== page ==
The nationalisation and resale of Northern Rock will rake in a profit of up to £11bn for UK taxpayers, it was announced today.
UKFI, the body set up to control the government's stake in bailed out financial institutions, said in a report that taxpayers are set to receive a net profit of up to £11bn from the nationalisation and consequent sale of Northern Rock to Virgin Money.
But taxpayers might have to wait to 15 years to receive profits.
"This cash is expected to be returned over a period of around 10 to 15 years from 2012 as Northern Rock Asset Management Plc is run-down and the remaining Government loan is repaid," said UKFI.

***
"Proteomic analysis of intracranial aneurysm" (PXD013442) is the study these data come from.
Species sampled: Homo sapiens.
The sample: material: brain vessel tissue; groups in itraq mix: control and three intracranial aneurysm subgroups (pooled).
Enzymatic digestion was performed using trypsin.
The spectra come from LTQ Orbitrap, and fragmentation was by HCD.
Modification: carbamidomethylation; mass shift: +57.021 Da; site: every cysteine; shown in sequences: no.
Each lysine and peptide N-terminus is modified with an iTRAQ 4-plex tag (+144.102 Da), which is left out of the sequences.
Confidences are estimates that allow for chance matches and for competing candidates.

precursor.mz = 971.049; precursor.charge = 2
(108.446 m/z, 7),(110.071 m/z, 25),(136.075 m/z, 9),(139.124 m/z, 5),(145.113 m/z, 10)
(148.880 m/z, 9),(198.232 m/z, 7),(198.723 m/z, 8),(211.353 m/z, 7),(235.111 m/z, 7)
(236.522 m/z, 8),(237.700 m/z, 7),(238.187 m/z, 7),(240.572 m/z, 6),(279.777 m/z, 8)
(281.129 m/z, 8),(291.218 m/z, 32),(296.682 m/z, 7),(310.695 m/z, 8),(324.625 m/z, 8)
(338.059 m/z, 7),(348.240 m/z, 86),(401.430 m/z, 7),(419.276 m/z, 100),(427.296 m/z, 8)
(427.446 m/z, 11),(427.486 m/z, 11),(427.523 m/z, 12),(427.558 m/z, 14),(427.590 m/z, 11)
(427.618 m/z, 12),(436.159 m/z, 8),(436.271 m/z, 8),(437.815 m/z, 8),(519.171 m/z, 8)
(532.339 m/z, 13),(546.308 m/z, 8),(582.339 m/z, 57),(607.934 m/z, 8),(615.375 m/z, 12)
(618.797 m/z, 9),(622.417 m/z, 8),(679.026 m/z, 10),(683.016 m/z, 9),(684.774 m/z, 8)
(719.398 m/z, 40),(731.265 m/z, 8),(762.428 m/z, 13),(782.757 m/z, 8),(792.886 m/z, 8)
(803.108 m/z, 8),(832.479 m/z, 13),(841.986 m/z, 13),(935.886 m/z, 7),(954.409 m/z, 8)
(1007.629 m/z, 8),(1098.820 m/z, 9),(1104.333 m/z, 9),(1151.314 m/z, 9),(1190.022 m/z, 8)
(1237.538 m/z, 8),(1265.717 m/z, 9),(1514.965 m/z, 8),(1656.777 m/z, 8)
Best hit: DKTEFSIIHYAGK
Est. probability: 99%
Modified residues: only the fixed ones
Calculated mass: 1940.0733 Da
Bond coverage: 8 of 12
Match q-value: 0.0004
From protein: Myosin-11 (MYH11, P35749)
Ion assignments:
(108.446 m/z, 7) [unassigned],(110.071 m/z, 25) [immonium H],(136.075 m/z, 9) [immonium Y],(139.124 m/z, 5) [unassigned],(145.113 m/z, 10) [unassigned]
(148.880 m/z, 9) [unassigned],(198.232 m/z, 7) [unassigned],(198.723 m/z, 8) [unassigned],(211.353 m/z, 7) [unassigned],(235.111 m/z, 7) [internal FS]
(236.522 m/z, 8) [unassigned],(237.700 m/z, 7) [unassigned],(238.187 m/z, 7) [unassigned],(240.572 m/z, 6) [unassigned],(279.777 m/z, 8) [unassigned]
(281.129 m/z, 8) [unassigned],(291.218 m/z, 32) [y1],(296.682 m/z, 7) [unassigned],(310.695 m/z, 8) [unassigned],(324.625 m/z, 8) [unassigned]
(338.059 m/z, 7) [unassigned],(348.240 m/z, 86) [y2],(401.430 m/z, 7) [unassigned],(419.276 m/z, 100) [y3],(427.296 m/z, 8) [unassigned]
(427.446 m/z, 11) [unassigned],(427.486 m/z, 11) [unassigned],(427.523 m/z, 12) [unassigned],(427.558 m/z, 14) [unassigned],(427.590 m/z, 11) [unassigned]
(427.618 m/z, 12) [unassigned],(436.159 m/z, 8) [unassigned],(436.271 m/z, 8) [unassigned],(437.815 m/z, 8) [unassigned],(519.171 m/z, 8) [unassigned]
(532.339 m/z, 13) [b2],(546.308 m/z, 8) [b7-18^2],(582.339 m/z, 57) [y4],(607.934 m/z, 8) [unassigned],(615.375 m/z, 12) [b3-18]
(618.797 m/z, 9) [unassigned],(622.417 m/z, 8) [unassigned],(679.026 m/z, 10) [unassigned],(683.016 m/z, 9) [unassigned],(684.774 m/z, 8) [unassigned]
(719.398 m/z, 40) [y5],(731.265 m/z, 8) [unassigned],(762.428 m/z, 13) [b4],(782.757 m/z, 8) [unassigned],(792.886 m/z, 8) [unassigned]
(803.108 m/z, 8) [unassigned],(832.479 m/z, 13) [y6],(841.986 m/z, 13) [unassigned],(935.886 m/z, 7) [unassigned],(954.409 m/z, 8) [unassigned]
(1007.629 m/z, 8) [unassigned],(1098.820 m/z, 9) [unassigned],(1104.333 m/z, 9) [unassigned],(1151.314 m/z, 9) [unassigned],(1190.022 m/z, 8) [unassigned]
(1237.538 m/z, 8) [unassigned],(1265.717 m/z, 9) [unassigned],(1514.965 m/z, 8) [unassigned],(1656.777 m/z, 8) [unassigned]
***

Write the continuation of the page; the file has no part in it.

The £11bn profit calculation is based on subtracting the amount in cash taxpayers will eventually receive - estimated to be between £46bn and £48bn - from the £37bn in funding the Government has provided to Northern Rock.
The run on Northern Rock in 2007 signalled the start of the credit crunch. The bank was subsequently bailed out in 2008.
In 2011, Virgin Money completed the purchase of Northern Rock's core business for between £747m and £1bn.
To read the UKFI report click here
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